Loft Conversion

Converting Your Loft

Michelle Tether
Written by Michelle Tether

A loft conversion could be the answer you are looking for if you are looking to add a bedroom or an office to your property, without having to build an extension to your property.

The main thing to consider is your actual lost space. If you have a house that was built before 1965, it is likely that your roof is a rafter and purlin construction. These roofs tend to be ideal for loft conversions as they have steep pitch and tend to have clear spaces between the supporting rafters.

If your house was built after 1965, things might e a bit trickier. Trussed roofs tend to be a lot lower than roofs on buildings built before this date. You may need to consider raising the roof for your loft conversion to be viable to attain the height required for a good, usable space. We recommend going no lower than 7 feet at the tallest point of your room.

You will need to seek planning permission if you intend to raise your roof. Planning permission in some cases is not required if you property falls within Permitted Development Rights. If you live in a national park, an area of outstanding natural beauty, or a conservation area, planning permission should be sought. If you are in any doubt as to what authorisation you need, check with your local planning department. All loft conversions need to conform to building regulations and fire safety regulations.

Yes, it might seem expensive to splash out about £20,000 to £40,000 on a loft conversion, but moving home to gain the same extra space could cost you £80,000. You also have the added benefit of not leaving your current home and neighbourhood. Your children also do not have to move schools. In the long term, a conversion could also add value to your home.

A loft conversion gives any home owner a change to have a think about how to use your home in conjunction with your new space. You might want to build yourself and office, or a luxury bedroom. Maybe, you want to build a self-contained space for your kids. Whatever it is you decide to do with your new space, consider your options carefully. You do not want your property to be priced off the street, or your living space to feel unbalanced.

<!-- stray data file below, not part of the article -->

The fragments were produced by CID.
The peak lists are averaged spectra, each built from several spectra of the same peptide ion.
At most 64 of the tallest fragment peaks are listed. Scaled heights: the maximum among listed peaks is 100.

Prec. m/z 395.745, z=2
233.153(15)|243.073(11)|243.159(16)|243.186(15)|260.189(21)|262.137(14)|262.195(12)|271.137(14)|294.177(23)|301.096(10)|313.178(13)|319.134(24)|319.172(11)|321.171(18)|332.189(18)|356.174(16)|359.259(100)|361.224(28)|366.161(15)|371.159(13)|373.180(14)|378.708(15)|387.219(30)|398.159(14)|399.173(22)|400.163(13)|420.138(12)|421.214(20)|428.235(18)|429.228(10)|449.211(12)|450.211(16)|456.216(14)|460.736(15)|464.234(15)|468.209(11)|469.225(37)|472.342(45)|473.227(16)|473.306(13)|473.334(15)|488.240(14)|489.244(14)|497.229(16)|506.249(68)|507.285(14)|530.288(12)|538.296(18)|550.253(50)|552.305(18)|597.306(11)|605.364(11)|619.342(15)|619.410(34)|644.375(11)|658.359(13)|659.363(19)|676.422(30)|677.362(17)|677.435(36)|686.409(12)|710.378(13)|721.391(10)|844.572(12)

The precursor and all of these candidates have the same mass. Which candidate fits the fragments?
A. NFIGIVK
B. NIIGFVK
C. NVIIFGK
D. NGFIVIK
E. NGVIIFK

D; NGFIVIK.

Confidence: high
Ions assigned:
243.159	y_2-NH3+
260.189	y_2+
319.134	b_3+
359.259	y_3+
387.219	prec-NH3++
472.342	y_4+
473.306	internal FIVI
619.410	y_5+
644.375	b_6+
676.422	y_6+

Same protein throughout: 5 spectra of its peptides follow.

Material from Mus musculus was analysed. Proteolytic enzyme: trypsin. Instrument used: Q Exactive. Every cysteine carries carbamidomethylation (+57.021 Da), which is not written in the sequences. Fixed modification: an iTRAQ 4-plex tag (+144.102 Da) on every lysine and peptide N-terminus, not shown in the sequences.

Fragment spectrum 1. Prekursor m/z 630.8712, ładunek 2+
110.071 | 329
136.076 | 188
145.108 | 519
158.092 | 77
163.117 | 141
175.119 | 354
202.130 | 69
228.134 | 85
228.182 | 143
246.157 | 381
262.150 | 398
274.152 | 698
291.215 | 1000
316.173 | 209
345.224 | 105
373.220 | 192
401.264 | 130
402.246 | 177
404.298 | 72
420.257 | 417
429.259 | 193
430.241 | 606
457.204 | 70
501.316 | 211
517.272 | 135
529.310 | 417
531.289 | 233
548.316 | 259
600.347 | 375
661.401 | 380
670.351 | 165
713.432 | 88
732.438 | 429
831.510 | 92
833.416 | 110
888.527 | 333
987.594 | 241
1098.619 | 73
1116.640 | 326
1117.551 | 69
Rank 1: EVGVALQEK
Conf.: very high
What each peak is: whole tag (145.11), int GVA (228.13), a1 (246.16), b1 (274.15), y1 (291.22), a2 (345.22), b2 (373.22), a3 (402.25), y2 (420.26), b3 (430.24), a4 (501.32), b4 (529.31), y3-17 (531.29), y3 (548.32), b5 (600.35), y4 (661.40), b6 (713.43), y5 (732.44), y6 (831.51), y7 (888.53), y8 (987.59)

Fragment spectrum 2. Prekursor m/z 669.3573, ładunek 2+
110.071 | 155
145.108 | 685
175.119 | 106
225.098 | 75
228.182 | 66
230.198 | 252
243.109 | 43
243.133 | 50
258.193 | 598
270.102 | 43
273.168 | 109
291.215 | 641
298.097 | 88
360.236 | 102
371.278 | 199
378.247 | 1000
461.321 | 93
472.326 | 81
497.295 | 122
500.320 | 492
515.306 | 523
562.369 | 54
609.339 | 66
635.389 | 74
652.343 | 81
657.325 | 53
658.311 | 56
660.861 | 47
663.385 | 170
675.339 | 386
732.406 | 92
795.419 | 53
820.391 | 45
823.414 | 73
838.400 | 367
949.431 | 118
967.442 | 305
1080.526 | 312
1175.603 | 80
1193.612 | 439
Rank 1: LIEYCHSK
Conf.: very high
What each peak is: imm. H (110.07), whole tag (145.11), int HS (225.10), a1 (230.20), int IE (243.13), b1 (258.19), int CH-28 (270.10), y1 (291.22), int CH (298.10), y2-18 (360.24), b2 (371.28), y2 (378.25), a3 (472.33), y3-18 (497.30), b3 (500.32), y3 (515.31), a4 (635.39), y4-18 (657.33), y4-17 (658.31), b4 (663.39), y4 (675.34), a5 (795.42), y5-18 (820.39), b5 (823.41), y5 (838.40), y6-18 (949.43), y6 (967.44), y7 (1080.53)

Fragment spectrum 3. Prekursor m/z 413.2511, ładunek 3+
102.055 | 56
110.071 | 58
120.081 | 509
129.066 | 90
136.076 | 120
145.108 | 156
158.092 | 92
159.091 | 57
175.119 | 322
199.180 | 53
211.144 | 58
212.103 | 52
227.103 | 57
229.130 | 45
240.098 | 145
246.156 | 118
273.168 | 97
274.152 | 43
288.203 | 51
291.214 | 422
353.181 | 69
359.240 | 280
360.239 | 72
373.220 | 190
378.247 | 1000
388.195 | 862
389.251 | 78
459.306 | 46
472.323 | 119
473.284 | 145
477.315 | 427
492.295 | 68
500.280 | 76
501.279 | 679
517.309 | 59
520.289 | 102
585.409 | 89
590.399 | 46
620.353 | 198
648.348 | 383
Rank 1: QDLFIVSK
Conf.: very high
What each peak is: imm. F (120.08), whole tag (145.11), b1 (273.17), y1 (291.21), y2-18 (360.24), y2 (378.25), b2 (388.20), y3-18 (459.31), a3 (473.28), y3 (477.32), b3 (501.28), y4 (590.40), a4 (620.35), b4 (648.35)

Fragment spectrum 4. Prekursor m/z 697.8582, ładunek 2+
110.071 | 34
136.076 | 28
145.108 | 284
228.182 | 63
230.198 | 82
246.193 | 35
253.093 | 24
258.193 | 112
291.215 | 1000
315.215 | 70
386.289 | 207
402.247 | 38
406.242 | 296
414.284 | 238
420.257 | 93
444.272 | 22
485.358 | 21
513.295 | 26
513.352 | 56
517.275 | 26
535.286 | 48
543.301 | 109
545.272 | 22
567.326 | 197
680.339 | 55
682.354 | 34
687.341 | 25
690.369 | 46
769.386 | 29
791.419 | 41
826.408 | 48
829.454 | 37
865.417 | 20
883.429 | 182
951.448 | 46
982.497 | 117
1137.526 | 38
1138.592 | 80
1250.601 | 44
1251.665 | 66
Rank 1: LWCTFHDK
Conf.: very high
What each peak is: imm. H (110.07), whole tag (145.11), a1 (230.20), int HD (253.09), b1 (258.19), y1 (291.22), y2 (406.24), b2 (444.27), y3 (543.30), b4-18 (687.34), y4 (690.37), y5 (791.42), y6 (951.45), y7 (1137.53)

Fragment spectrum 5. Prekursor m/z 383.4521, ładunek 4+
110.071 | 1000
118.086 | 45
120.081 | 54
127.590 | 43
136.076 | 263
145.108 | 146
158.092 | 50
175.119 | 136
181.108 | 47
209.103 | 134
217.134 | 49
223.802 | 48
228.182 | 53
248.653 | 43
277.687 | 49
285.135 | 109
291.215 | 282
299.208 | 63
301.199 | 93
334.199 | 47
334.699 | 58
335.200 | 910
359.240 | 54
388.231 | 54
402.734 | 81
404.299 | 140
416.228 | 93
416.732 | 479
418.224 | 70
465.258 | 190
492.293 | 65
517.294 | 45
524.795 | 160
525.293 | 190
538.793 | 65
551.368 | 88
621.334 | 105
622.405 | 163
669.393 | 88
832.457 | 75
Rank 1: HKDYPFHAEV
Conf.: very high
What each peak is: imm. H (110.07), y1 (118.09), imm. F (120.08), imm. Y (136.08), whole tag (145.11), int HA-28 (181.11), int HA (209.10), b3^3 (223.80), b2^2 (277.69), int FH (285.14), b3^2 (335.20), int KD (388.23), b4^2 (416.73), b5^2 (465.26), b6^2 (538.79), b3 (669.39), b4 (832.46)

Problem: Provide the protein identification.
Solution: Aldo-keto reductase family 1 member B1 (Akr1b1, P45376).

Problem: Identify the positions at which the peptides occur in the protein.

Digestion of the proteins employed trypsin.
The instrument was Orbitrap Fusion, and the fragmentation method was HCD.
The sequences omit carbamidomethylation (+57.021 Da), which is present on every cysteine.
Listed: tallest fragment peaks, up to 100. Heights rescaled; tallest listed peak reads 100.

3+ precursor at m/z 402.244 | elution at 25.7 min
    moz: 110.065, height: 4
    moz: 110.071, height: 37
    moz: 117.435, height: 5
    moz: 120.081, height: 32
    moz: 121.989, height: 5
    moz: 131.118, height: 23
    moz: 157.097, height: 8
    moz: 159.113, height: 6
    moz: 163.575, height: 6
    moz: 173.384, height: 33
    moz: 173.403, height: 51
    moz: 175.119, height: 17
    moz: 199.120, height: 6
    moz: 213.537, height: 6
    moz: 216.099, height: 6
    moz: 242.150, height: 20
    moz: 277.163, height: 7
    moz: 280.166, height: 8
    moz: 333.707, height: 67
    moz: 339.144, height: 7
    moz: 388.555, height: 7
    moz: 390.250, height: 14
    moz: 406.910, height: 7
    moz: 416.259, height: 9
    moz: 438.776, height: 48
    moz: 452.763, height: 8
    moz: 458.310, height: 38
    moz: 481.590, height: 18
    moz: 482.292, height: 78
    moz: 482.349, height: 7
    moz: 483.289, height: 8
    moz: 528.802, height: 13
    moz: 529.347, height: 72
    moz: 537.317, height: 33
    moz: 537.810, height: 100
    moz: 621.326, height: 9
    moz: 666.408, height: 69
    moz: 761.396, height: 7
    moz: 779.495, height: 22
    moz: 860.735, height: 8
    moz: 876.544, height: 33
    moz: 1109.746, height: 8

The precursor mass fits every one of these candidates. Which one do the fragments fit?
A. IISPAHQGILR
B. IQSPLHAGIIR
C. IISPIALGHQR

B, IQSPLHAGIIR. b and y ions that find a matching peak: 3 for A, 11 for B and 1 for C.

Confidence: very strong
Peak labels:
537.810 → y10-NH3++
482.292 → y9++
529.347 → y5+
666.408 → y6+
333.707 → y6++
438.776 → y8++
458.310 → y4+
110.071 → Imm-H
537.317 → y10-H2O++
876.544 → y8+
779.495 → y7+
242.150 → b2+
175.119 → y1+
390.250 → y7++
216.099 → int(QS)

Converting Your Loft

Converting Your Loft

Types of loft conversions

1. The Dormer

This is an extension of the actual roof. A section of your roof is removed, walls are built and then a flat or pitched roof is added to this extension. This type of extension is ideal id you have floor space, but not enough head height! You will probably require planning permission for this type of conversion, and it will tend to be a more expensive option, but it will help create more usable space and a more conventionally shaped room.

2. The Mansard

This option in effect gives your home a whole new storey and is proving a popular option in cities. The brickwork dividing your home from your neighbours is extended above the roof line.

3. Roof lights

These are easy to install, and do not alter the shape of your loft space. They can be easily installed, causing the home owner minimal disruption. Roof windows tend to be popular with those opting for smaller loft conversions.

About the author

Michelle Tether

Michelle Tether

I love everything home. I write as a passion for non profit about the things I love.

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